"The reason I kept my personal struggle a secret is because I feared that my friends would reject me and abandon me and kick me out and the church would exile me and excommunicate me, and that happened and more." -- Ted Haggard
If you're at all familiar with Ted Haggard's story, you've probably already judged the man badly. In 2006, the founder and former pastor of the New Life Church in Colorado Springs, Colo., admitted to buying crystal meth and having sex with prostitute Mike Jones. As the leader of the National Association of Evangelicals and a strong supporter of former president George W. Bush, Haggard was against gay marriage and spoke out against homosexuality.
Branded as a hypocrite and exiled by his church, Haggard was forced to move away from his home in Colorado for a year and a half. During that time, documentary filmmaker Alexandra Pelosi followed Haggard with a camera and asked him questions about his life in the wake of the scandal. The results form HBO's upcoming documentary "The Trials of Ted Haggard" (premieres 8 p.m. Thursday, Jan. 29).
But just as Haggard is set to do the rounds on TV, promoting the documentary on Larry King and Oprah, a new accusation emerges: This week, the Denver Post reported that a 20-something male volunteer at Haggard's church came forward in 2006 and claimed to have had a consensual sexual relationship with Haggard. Brady Boyd, senior pastor at the church, revealed that the church paid the man a settlement and he agreed to keep the relationship quiet, but the man plans to hold a press conference Monday.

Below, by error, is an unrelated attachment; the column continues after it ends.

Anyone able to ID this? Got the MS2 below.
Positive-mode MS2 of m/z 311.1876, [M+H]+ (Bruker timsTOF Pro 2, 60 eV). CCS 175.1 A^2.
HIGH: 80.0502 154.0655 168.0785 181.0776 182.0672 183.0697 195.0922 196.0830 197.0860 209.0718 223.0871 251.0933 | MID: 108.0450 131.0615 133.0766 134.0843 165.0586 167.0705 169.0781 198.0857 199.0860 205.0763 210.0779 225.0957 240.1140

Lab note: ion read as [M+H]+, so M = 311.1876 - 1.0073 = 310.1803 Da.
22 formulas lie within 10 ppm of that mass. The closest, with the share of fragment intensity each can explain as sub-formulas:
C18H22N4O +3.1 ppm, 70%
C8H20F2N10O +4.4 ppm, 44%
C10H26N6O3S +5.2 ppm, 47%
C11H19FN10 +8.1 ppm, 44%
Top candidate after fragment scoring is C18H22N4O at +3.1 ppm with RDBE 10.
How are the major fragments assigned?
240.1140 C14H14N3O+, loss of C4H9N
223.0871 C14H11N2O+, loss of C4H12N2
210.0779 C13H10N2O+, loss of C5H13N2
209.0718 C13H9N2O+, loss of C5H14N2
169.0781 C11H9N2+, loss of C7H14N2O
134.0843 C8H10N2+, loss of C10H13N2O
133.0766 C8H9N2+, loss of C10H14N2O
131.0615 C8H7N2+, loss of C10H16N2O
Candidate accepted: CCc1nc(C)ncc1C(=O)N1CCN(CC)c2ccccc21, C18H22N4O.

Although Haggard's work to "save" other homosexual men from their sinful ways has made him an enemy of gay people everywhere, Pelosi's film strips away the knee-jerk assumptions about him to show us a fragile man trying desperately to keep his life together. More important, his struggle to stay in the good graces of his family and the church hints at the countless dark stories playing out in towns across America today: gay people struggling to beat back their natural urges, and failing, only to find themselves ostracized by their communities.
Even if you condemn Haggard's choices and question his smiling, "Jesus will deliver me from evil" facade, it's tough not to feel some sympathy for the man as he places pamphlets for health insurance on doorknobs throughout an Arizona neighborhood or moves boxes out of a U-Haul into a bleak-looking apartment where his nomadic family will be staying for a few months. Although Pelosi's ever-present voice can be seriously grating in some of her other films, from "Journeys With George" to "Friends of God" (in which Haggard helped her gain access to other evangelical leaders), she does seem to draw Haggard out with her obvious remarks and earnest enthusiasm. ("First Mötley Crüe, then Neil Diamond, and then you! Stadium rock style!" Pelosi gushes as Haggard comes offstage in footage from "Friends of God.") This time around, she opens the conversation with Haggard with all of the tact and nuance of a toddler, and yet, it seems to work: